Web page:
• The walk ends at Port Douglas. Arun Clarke/Unsplash
    The walk ends at Port Douglas. Arun Clarke/Unsplash

It seems as hiking in the great outdoors becomes more popular, more walking trails are opening up across the country.

And this one planned for Tropical North Queensland looks amazing.

For the first time, bushwalkers will have access to the little known and hidden Macalister Range NP, providing a wet tropics haven high in the mountains for threatened bird life.

The Wangetti Trail will be Queensland’s first purpose-built multi-use walking and mountain biking track in a national park.

The trail will be around 94km (6 days/5 nights on foot) from Palm Cove to Port Douglas in Tropical North Queensland. The trail will showcase the stunning coastal, hinterland and wet tropics scenery of Djabugay Nation country from Palm Cove to Mowbray River.

Once completed, the trail will span a World Heritage area, three national parks (including Macalister Range NP), two local government areas, three separate registered native title claims, and also numerous freehold and reserves held in trust landholdings.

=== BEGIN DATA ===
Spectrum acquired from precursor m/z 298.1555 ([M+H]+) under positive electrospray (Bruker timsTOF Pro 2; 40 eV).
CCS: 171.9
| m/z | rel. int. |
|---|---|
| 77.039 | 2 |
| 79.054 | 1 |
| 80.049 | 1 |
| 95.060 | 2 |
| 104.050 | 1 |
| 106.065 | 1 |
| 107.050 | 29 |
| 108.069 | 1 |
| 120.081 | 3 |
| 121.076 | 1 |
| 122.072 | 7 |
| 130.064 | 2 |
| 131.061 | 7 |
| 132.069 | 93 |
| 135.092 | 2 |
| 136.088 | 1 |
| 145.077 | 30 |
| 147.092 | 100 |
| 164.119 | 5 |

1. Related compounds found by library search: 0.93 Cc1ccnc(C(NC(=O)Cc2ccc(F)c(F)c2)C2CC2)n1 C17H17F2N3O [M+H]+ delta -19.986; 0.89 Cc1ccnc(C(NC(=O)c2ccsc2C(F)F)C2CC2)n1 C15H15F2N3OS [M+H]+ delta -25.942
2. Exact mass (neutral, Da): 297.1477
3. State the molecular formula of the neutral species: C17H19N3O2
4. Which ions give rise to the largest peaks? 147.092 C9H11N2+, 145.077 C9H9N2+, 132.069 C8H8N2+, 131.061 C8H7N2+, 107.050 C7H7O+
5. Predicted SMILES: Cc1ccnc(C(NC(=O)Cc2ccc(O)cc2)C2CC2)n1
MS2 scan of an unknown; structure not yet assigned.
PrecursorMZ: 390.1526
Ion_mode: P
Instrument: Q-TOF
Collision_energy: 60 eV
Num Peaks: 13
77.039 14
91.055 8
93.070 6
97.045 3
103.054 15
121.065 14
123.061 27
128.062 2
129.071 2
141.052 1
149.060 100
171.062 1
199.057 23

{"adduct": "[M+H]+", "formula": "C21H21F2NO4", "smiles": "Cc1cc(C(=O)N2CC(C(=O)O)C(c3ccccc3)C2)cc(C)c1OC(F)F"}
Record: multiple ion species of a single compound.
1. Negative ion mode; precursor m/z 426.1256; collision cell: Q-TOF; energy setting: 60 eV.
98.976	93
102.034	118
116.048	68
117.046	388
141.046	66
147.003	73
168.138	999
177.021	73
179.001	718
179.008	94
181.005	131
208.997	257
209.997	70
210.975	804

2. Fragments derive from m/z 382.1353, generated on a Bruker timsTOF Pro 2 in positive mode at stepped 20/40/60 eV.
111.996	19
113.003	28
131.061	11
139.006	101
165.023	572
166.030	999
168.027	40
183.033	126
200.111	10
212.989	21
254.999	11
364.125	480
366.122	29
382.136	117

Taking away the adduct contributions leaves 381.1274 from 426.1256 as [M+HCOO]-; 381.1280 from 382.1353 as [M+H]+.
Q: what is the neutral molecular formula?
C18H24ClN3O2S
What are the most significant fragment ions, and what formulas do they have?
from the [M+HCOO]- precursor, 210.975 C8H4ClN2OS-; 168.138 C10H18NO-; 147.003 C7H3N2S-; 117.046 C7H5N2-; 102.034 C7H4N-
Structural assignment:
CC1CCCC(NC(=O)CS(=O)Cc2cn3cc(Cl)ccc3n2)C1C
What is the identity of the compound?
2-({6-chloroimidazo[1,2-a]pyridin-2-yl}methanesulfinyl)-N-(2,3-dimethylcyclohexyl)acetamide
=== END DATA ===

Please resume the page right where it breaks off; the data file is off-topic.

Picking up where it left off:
The Wangetti Trail is expected to be ‘Grade 3’ (medium difficulty) for walkers and ‘More Difficult’ for mountain bikers, providing an accessible but challenging offering for visitors.

The Trail will be delivered in three sections:

  • Wangetti South: 33km walking and mountain biking trail from Palm Cove to Wangetti
  • Wangetti North: 54km walking and mountain biking trail from Wangetti to Mowbray River
  • Mowbray North: 7km walking and mountain biking trail from Mowbray River to Port Douglas
  • Last year Tourism Minister Stirling Hinchliffe tld the ABC that the trail were expected to be completed in the second half of 2024 however the completion date for the entire trail has now been pushed back to 2026.

Mr Hinchliffe said the project's $47.1 million budget had not changed.

"The reality is that the Three Capes Track in Tasmania is a project that's half the length of the Wangetti Trail," Mr Hinchliffe told the ABC. "It took 10 years to plan and four years to construct."

Mr Hinchliffe said the trail would generate an estimated $300 million a year for the region's visitor economy.

Hikers would be separated from cyclists along some sections of the trail, he said, although most of the route would be dual-use.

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